JP: A lot of our events have been discussion sessions where we’ll just bring up a topic — like case studies of situations at work — and present some supporting material, and then in small groups discuss it among ourselves. We had a gender bias panel where people talked about their experiences and then allowed the group to reflect on that. And we get involved in the conversations, we feel like it makes it easier to accept the information if you’ve had a chance to talk about it.
NE: We’ve definitely seen success with small group discussions. I think it allows men to be a little bit more open because they feel more comfortable. It’s not trying to get 30 to 40 of them in a room and lead a group dialogue. We cascade information, and then they break out into their five to six person groups. There’s more intimacy, and the feedback we got from members is that that’s much preferred.
Besides the small group discussions, we’ve held a fireside chat where about 200 people joined us from Kroger and 84.51° to discuss D&I with Rodney McMullen [C.E.O. of Kroger] and Stuart Aitken [C.M.O. of Kroger and C.E.O. of 84.51°]. It was a really good session; it was a really powerful day. It was inspiring to interview two of the most powerful men in the company in front of our wives and peers and friends, and have those leaders really open up.
JP: We got really lucky in that Milen Mahadevan [C.O.O. of 84.51°] was very excited and involved in the group. I don’t think we would’ve ever thought about asking them to speak but Milen had the connection to bring them over. We got a chance to really dig into their personal stories and hear a lot more of the details.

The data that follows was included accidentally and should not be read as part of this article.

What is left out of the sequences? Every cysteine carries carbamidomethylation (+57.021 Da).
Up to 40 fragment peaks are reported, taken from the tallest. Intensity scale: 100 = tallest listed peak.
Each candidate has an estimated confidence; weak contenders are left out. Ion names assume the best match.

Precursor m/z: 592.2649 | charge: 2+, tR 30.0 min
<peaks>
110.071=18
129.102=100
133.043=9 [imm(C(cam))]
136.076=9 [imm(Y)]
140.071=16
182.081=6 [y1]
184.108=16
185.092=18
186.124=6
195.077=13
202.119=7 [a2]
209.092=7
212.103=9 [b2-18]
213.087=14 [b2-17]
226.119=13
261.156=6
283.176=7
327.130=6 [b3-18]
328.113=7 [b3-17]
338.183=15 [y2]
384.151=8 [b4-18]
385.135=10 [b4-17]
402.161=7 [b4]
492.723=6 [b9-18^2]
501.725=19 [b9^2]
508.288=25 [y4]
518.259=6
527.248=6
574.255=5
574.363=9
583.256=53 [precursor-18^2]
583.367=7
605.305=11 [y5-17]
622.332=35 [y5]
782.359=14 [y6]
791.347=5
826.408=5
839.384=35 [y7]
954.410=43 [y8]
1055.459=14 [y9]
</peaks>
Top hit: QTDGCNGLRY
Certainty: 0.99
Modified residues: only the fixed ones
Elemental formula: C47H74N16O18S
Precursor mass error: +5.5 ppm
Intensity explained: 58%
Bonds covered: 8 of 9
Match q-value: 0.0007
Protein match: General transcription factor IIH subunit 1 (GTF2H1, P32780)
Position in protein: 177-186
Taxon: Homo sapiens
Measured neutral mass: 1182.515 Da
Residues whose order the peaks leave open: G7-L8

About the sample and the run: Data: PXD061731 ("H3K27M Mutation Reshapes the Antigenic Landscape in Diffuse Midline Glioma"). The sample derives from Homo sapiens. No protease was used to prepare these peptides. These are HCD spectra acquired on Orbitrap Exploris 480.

Just be aware of the people around you and how you’re affecting them. Think about how your actions are affecting others; ask others how your actions are affecting them.
NE: I really think the audience was blown away with how intimate and real Stuart and Rodney got. It was powerful to see the leaders of the company getting choked up at times over the stories they were telling; about the things they’d heard or seen. This event was really authentic. It wasn’t candor and mindless dialogue. They were really opening up and showing how they truly feel.
One of the best moments was the story Rodney shared about ex-felons – people who had done prison time – how they’re out and reestablishing themselves in society, and how Kroger is hiring them into a production facility. Rodney toured the production facility and the facility encouraged him to look at these people and consider hiring them on full time to do this work. And we’ve done that. It’s upwards of 30 different employees who have gotten hired into Kroger stores, coming out of this program, making good money. Rodney’s hearing feedback from those people’s kids about how Kroger helped them get their lives back together and helped them get a second opportunity.
What are your struggles in MARC?